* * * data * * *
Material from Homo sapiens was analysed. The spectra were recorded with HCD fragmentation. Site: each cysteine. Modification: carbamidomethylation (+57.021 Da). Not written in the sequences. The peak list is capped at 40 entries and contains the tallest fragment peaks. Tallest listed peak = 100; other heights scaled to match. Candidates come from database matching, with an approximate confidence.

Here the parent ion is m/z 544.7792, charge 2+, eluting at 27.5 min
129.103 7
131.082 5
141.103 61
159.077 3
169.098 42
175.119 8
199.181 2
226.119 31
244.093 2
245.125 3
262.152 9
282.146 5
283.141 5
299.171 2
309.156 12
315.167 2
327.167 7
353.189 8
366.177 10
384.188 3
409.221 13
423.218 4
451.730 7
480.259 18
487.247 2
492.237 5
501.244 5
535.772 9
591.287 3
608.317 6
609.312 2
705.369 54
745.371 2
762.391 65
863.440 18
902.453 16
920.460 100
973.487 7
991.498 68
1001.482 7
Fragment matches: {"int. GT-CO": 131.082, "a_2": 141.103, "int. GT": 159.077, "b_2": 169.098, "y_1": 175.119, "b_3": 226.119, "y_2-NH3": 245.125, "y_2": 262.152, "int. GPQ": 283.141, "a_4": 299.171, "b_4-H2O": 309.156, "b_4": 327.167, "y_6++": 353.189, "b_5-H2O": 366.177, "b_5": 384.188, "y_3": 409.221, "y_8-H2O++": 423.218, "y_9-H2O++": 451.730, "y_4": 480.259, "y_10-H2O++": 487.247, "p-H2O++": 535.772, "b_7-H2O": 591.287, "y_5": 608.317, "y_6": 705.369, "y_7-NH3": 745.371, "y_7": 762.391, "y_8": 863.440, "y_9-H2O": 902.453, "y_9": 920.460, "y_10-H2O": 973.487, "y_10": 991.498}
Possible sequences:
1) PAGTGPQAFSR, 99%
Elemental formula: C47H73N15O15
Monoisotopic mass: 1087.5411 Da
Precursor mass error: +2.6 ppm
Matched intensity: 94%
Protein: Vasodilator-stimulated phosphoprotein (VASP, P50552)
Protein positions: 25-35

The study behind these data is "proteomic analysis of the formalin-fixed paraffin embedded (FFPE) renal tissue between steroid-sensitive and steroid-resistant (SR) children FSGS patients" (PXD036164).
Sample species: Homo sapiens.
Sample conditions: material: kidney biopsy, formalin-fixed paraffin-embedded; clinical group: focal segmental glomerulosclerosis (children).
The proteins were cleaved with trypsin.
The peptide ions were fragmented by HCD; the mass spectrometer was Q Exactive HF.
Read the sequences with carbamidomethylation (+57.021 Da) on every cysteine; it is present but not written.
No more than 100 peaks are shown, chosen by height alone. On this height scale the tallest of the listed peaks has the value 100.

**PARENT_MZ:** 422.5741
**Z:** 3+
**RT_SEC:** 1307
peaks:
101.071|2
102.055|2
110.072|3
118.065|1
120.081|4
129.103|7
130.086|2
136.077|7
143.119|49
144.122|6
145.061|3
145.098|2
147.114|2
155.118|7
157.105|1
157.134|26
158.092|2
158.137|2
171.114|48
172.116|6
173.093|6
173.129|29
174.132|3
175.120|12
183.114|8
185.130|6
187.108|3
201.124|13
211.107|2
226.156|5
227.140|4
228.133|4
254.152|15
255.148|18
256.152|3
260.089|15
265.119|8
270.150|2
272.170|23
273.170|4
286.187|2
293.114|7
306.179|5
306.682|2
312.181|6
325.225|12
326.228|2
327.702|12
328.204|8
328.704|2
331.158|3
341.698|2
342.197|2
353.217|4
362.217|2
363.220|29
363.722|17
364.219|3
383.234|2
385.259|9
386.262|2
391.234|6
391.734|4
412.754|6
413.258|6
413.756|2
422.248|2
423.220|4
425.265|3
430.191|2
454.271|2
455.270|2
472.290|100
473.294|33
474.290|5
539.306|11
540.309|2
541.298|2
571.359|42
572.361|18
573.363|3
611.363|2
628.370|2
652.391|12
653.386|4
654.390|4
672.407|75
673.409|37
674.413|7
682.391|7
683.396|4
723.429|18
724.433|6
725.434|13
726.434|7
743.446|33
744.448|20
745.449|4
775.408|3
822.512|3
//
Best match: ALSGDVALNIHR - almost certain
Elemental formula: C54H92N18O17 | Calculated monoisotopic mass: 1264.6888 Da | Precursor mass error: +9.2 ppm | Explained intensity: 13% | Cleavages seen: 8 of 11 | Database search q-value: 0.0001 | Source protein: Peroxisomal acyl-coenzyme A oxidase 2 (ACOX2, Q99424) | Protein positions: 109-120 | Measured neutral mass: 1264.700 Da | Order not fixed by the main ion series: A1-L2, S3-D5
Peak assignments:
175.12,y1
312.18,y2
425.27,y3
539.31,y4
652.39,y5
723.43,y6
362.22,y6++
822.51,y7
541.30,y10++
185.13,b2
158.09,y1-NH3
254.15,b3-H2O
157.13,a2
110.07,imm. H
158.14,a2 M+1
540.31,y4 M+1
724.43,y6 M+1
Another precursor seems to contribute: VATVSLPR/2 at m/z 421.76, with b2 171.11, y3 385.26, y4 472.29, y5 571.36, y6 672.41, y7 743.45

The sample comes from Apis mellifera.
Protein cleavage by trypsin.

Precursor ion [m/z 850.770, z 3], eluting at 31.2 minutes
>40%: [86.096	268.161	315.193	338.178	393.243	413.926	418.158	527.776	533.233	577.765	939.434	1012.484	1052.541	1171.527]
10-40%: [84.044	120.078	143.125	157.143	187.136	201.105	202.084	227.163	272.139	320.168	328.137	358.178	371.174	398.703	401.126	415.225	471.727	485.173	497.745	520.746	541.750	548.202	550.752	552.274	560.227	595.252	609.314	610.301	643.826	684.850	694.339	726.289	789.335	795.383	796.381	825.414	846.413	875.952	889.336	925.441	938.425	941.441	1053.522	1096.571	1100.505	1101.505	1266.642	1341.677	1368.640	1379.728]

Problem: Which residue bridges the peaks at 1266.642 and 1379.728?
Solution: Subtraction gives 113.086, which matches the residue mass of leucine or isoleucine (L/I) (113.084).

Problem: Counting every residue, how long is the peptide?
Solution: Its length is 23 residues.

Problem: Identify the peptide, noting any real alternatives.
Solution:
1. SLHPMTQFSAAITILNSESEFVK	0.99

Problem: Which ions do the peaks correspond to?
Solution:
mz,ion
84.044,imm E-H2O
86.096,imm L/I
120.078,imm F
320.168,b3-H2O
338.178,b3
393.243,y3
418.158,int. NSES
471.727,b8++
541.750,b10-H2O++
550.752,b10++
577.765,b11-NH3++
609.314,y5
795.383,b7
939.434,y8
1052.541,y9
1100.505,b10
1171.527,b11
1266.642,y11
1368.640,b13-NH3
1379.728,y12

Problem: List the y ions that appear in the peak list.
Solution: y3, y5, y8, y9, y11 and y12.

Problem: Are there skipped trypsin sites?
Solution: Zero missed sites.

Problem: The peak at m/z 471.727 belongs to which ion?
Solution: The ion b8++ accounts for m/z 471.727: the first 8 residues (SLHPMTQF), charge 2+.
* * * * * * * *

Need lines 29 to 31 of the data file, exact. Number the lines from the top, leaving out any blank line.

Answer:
501.244 5
535.772 9
591.287 3